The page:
PLANO, Texas — Plano Mayor Harry LaRosiliere has led the city for eight years, reaching the term limit for the position. With a new mayor set to be elected on Saturday, WFAA sat down with the outgoing mayor to get his perspective on his time serving the city.
Here is some of that conversation:
Reporter: I am not accepting any no comment answers. You have been mayor eight years, does it feel like eight years?
Harry: Not a problem. Let's make it happen. It feels like years can be dog years and other times it's just flown by so fast, but looking back it's been quite a ride.
Reporter: What have you learned about yourself as mayor?
Harry: I've learned that I had an opportunity to grow. I've learned that I didn't know as much as I thought I did. But, I've grown to understand the relevance of my position and what I mean to young children of color. And I learned that when I went to the schools I am a sense of inspiration and I'm a model and and that's the position I took seriously.
Reporter: What part of the job did you not like?
Harry: The politics? Umm...you know, it's like being a dad, being a mayor. You have young children. You have to you love being with them and that's what being mayor is. My city is all my children. I want to love them and give them all I can. But then when you when you're a young dad, you have to clean dirty diapers as part of the job.
Quick fire questions
Reporter: Your proudest moment as mayor?
Harry: Having my daughter vote for me.
Reporter: Your lowest moment as mayor?
Harry: When I went and said something that was not worthy of the office in which I sat, when I just kind of lost my cool.
Reporter: Being the best dressed mayor means?
Harry: It means I represent my city in an excellent manner.
Reporter: How many times did you consider quitting as mayor?
Harry: Never. This has been a privilege to represent this community.
Reporter: How many times did you consider walking out of a meeting?
Harry: Many times, more than I can count.
Reporter: Finish this sentence for me: If Plano fails it's because...
Harry: If Plano fails, it is because we have chosen not to embrace the opportunity of our future. We have so much available to us and if we choose to focus on what's in front of us and that what's ahead of us, then we will fail.
Reporter: Plano residents need to stop ______ and start ______ .
Harry: Plano residents need to stop listening to the noise and start connecting with their neighbors.
Reporter: Who is Ninja?
Harry: Ninja is my assistant, Mary Wright. She's a ninja because Nancy just gets things done, whether you see them or not, in the light of day or in the middle of the night.
Reporter Who's double S?
Harry: This is Steve Stoler. Steve has a lot to do with polishing with my on-air skills.
Reporter: Who else has a nickname.
Harry: City manager Mark Israelson. I call him number one because he is my No. 1 handler. My former mayor pro-tem is Lissa Smith. The initials L-S for Lissa Smith. I call her little sis. Oh, here's another nickname for my city attorney. I call her padlock Paige [Mims].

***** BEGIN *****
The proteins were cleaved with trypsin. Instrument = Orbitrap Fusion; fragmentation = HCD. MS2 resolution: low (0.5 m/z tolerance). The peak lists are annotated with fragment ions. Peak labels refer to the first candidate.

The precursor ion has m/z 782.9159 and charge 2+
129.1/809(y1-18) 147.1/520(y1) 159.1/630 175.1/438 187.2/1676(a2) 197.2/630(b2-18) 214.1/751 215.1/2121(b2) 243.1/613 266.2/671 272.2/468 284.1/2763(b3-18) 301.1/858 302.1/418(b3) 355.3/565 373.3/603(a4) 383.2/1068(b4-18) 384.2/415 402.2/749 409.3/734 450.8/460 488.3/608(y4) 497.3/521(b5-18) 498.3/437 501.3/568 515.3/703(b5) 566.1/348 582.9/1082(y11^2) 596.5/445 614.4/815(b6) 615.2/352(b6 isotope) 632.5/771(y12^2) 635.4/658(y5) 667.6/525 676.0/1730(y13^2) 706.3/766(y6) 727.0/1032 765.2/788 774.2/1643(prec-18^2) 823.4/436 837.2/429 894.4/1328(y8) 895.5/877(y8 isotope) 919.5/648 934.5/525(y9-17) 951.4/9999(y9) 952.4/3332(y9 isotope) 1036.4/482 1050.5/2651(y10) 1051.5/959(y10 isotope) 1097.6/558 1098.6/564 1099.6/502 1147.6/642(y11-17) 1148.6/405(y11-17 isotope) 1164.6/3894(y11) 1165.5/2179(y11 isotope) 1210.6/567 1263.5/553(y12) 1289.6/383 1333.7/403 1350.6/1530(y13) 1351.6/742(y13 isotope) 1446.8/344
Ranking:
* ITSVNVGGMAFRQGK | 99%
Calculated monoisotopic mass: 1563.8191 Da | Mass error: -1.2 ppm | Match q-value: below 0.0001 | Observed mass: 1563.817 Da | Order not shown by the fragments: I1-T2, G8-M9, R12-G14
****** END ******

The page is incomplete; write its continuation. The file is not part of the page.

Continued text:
I call her padlock because she shuts things down.
Reporter: What don't you want me to ask you, and I promise you I won't.
Harry: Hmmm....Don't ask me who I don't like or don't ask me who I don't respect.
Reporter: Toyota, would that be your legacy?
Harry: You know, that's one of them, I think I'll be known very much for economic development. Toyota started a cascade of many other companies to join us.
But if I were to ask what I truly would like my legacy to be, it's it's the sense of community that I look to foster through our summer internship program, the nourishing hope for kids feeding food insecure kids in our school district. The partnership we started with Paul Quinn College and have an actual virtual campus of a historically black university in Plano, Texas, pre pandemic. We had we had the vision to do that. So the the fact that I, I work towards inspiring and opening doors for young people, I hope for that to be my legacy.
Reporter: You have been called a RINO. How many times?
Harry: More than I can count.
Reporter: They've called you a people pleaser?
Harry: Good. I look to please 300,000 people.
Reporter: A progressive?
Harry: Good, I look to move my city forward. And that you want to bring Harlem to Plano, yeah, that's unfortunate because, uh, um, that was a part of my life. Part of me is a part of me and a little bit of Harlem and playing is not so bad.
Reporter: There's a lot of people who don't know this about you: you're a cancer survivor.
Harry: Yes, I had prostate cancer, in fact, it was when I was leaving city council.
Reporter: And how are you doing?
Harry: I'm good. Don't I look great?
Reporter: You didn't wear a tie. Now you usually out dress me.
Harry: This is the new phase. I'm casual. No ties. I'm not as buttoned up anymore. I'm relaxed. More gray hair. If you look at the pictures from before, a little more gray hair, but a lot more color.
Reporter: Tell me about your family.
Harry: I want to thank my family, my wife, for the time she allowed me away to to dedicate to myself and for my children who have been my inspiration since they were born. They've seen my wife and I live a life of service and that's a gift that being in this position allowed me to give to them.
Reporter: What advice would you give the person who will soon fill your seat?
Harry: The advice I'd say is wake up every day with one goal, which is to make the city a little bit better than it was the day before. We won't succeed every day. But if that's your intent, you operate from intent, integrity and information, everything will be OK.
And I came into this position thinking the role of the mayor was to be the soul of the city. And I've come to realize my responsibility as mayor is to reflect the soul of my city. And that's what I look to do every day. And so I thank Plano and I thank the citizens for giving me the opportunity to live my dream.